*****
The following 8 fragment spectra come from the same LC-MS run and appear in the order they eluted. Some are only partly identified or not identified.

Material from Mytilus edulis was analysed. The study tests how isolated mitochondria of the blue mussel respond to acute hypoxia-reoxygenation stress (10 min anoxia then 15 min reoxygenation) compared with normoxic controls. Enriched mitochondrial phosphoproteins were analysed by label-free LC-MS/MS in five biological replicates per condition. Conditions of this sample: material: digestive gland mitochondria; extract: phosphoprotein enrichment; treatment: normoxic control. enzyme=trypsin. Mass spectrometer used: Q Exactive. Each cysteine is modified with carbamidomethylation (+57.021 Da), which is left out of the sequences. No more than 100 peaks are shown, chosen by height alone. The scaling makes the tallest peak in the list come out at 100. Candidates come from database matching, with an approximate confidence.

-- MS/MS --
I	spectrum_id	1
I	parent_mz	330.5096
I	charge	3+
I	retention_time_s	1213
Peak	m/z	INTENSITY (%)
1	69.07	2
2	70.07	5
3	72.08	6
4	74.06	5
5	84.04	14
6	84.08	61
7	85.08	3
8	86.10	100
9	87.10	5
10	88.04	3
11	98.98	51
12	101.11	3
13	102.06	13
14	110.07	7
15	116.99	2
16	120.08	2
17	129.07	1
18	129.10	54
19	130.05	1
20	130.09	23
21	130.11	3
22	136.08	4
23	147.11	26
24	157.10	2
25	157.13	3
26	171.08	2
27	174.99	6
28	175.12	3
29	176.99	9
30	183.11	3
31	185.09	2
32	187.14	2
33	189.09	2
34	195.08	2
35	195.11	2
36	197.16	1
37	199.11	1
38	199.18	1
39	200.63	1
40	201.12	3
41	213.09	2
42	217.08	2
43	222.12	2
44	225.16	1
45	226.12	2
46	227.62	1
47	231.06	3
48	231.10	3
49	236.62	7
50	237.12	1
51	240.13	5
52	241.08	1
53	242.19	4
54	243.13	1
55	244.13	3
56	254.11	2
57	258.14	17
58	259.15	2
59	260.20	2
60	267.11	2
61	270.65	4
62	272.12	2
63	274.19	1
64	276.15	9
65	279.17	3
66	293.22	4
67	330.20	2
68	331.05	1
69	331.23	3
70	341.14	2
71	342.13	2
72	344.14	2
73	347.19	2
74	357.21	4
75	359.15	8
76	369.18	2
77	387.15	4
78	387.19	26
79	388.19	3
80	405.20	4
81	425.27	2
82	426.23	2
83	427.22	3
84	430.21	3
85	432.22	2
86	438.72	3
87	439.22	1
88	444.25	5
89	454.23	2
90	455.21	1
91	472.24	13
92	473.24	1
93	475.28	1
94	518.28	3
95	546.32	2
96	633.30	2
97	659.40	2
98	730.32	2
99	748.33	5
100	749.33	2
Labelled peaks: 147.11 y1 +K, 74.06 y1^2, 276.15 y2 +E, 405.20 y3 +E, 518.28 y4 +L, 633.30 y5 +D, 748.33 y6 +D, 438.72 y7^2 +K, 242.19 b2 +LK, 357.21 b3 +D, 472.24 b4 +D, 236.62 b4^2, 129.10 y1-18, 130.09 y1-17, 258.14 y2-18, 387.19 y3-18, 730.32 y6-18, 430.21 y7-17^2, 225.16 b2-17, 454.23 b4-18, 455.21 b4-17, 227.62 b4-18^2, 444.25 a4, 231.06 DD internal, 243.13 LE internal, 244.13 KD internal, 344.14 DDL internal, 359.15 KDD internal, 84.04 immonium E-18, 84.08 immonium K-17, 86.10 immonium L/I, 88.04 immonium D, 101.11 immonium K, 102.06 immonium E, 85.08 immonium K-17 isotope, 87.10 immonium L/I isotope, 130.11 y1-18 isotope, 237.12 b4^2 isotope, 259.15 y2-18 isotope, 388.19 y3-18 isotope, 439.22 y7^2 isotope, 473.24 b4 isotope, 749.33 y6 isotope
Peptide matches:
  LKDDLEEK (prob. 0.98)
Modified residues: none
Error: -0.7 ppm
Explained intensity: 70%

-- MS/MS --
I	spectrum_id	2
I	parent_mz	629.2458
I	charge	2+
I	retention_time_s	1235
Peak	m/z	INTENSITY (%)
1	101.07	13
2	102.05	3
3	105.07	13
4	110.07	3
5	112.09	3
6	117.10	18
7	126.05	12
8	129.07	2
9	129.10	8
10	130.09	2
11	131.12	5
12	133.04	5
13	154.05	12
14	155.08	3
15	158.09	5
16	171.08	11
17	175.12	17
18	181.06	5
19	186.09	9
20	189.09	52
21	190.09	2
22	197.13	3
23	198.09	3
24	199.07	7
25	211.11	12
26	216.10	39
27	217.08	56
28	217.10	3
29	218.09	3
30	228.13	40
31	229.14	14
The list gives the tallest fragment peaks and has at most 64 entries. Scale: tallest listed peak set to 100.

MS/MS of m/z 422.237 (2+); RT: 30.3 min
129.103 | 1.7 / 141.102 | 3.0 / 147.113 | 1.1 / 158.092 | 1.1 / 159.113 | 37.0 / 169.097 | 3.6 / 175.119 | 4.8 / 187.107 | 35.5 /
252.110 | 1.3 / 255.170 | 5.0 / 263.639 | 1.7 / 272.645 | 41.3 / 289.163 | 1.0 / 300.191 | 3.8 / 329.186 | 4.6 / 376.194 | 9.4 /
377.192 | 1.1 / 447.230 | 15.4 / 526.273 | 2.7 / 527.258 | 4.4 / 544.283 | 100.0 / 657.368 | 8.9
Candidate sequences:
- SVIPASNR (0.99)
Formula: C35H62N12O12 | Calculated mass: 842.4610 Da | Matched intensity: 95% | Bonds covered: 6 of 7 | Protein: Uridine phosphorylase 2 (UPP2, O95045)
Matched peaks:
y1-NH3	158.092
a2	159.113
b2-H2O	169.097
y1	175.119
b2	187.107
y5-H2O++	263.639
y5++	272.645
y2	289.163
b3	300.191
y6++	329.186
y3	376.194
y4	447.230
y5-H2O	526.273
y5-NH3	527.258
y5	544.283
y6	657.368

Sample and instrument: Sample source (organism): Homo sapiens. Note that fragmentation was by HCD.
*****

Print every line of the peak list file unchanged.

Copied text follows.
The following 8 fragment spectra come from the same LC-MS run and appear in the order they eluted. Some are only partly identified or not identified.

Material from Mytilus edulis was analysed. The study tests how isolated mitochondria of the blue mussel respond to acute hypoxia-reoxygenation stress (10 min anoxia then 15 min reoxygenation) compared with normoxic controls. Enriched mitochondrial phosphoproteins were analysed by label-free LC-MS/MS in five biological replicates per condition. Conditions of this sample: material: digestive gland mitochondria; extract: phosphoprotein enrichment; treatment: normoxic control. enzyme=trypsin. Mass spectrometer used: Q Exactive. Each cysteine is modified with carbamidomethylation (+57.021 Da), which is left out of the sequences. No more than 100 peaks are shown, chosen by height alone. The scaling makes the tallest peak in the list come out at 100. Candidates come from database matching, with an approximate confidence.

-- MS/MS --
I	spectrum_id	1
I	parent_mz	330.5096
I	charge	3+
I	retention_time_s	1213
Peak	m/z	INTENSITY (%)
1	69.07	2
2	70.07	5
3	72.08	6
4	74.06	5
5	84.04	14
6	84.08	61
7	85.08	3
8	86.10	100
9	87.10	5
10	88.04	3
11	98.98	51
12	101.11	3
13	102.06	13
14	110.07	7
15	116.99	2
16	120.08	2
17	129.07	1
18	129.10	54
19	130.05	1
20	130.09	23
21	130.11	3
22	136.08	4
23	147.11	26
24	157.10	2
25	157.13	3
26	171.08	2
27	174.99	6
28	175.12	3
29	176.99	9
30	183.11	3
31	185.09	2
32	187.14	2
33	189.09	2
34	195.08	2
35	195.11	2
36	197.16	1
37	199.11	1
38	199.18	1
39	200.63	1
40	201.12	3
41	213.09	2
42	217.08	2
43	222.12	2
44	225.16	1
45	226.12	2
46	227.62	1
47	231.06	3
48	231.10	3
49	236.62	7
50	237.12	1
51	240.13	5
52	241.08	1
53	242.19	4
54	243.13	1
55	244.13	3
56	254.11	2
57	258.14	17
58	259.15	2
59	260.20	2
60	267.11	2
61	270.65	4
62	272.12	2
63	274.19	1
64	276.15	9
65	279.17	3
66	293.22	4
67	330.20	2
68	331.05	1
69	331.23	3
70	341.14	2
71	342.13	2
72	344.14	2
73	347.19	2
74	357.21	4
75	359.15	8
76	369.18	2
77	387.15	4
78	387.19	26
79	388.19	3
80	405.20	4
81	425.27	2
82	426.23	2
83	427.22	3
84	430.21	3
85	432.22	2
86	438.72	3
87	439.22	1
88	444.25	5
89	454.23	2
90	455.21	1
91	472.24	13
92	473.24	1
93	475.28	1
94	518.28	3
95	546.32	2
96	633.30	2
97	659.40	2
98	730.32	2
99	748.33	5
100	749.33	2
Labelled peaks: 147.11 y1 +K, 74.06 y1^2, 276.15 y2 +E, 405.20 y3 +E, 518.28 y4 +L, 633.30 y5 +D, 748.33 y6 +D, 438.72 y7^2 +K, 242.19 b2 +LK, 357.21 b3 +D, 472.24 b4 +D, 236.62 b4^2, 129.10 y1-18, 130.09 y1-17, 258.14 y2-18, 387.19 y3-18, 730.32 y6-18, 430.21 y7-17^2, 225.16 b2-17, 454.23 b4-18, 455.21 b4-17, 227.62 b4-18^2, 444.25 a4, 231.06 DD internal, 243.13 LE internal, 244.13 KD internal, 344.14 DDL internal, 359.15 KDD internal, 84.04 immonium E-18, 84.08 immonium K-17, 86.10 immonium L/I, 88.04 immonium D, 101.11 immonium K, 102.06 immonium E, 85.08 immonium K-17 isotope, 87.10 immonium L/I isotope, 130.11 y1-18 isotope, 237.12 b4^2 isotope, 259.15 y2-18 isotope, 388.19 y3-18 isotope, 439.22 y7^2 isotope, 473.24 b4 isotope, 749.33 y6 isotope
Peptide matches:
  LKDDLEEK (prob. 0.98)
Modified residues: none
Error: -0.7 ppm
Explained intensity: 70%

-- MS/MS --
I	spectrum_id	2
I	parent_mz	629.2458
I	charge	2+
I	retention_time_s	1235
Peak	m/z	INTENSITY (%)
1	101.07	13
2	102.05	3
3	105.07	13
4	110.07	3
5	112.09	3
6	117.10	18
7	126.05	12
8	129.07	2
9	129.10	8
10	130.09	2
11	131.12	5
12	133.04	5
13	154.05	12
14	155.08	3
15	158.09	5
16	171.08	11
17	175.12	17
18	181.06	5
19	186.09	9
20	189.09	52
21	190.09	2
22	197.13	3
23	198.09	3
24	199.07	7
25	211.11	12
26	216.10	39
27	217.08	56
28	217.10	3
29	218.09	3
30	228.13	40
31	229.14	14
The list gives the tallest fragment peaks and has at most 64 entries. Scale: tallest listed peak set to 100.

MS/MS of m/z 422.237 (2+); RT: 30.3 min
129.103 | 1.7 / 141.102 | 3.0 / 147.113 | 1.1 / 158.092 | 1.1 / 159.113 | 37.0 / 169.097 | 3.6 / 175.119 | 4.8 / 187.107 | 35.5 /
252.110 | 1.3 / 255.170 | 5.0 / 263.639 | 1.7 / 272.645 | 41.3 / 289.163 | 1.0 / 300.191 | 3.8 / 329.186 | 4.6 / 376.194 | 9.4 /
377.192 | 1.1 / 447.230 | 15.4 / 526.273 | 2.7 / 527.258 | 4.4 / 544.283 | 100.0 / 657.368 | 8.9
Candidate sequences:
- SVIPASNR (0.99)
Formula: C35H62N12O12 | Calculated mass: 842.4610 Da | Matched intensity: 95% | Bonds covered: 6 of 7 | Protein: Uridine phosphorylase 2 (UPP2, O95045)
Matched peaks:
y1-NH3	158.092
a2	159.113
b2-H2O	169.097
y1	175.119
b2	187.107
y5-H2O++	263.639
y5++	272.645
y2	289.163
b3	300.191
y6++	329.186
y3	376.194
y4	447.230
y5-H2O	526.273
y5-NH3	527.258
y5	544.283
y6	657.368

Sample and instrument: Sample source (organism): Homo sapiens. Note that fragmentation was by HCD.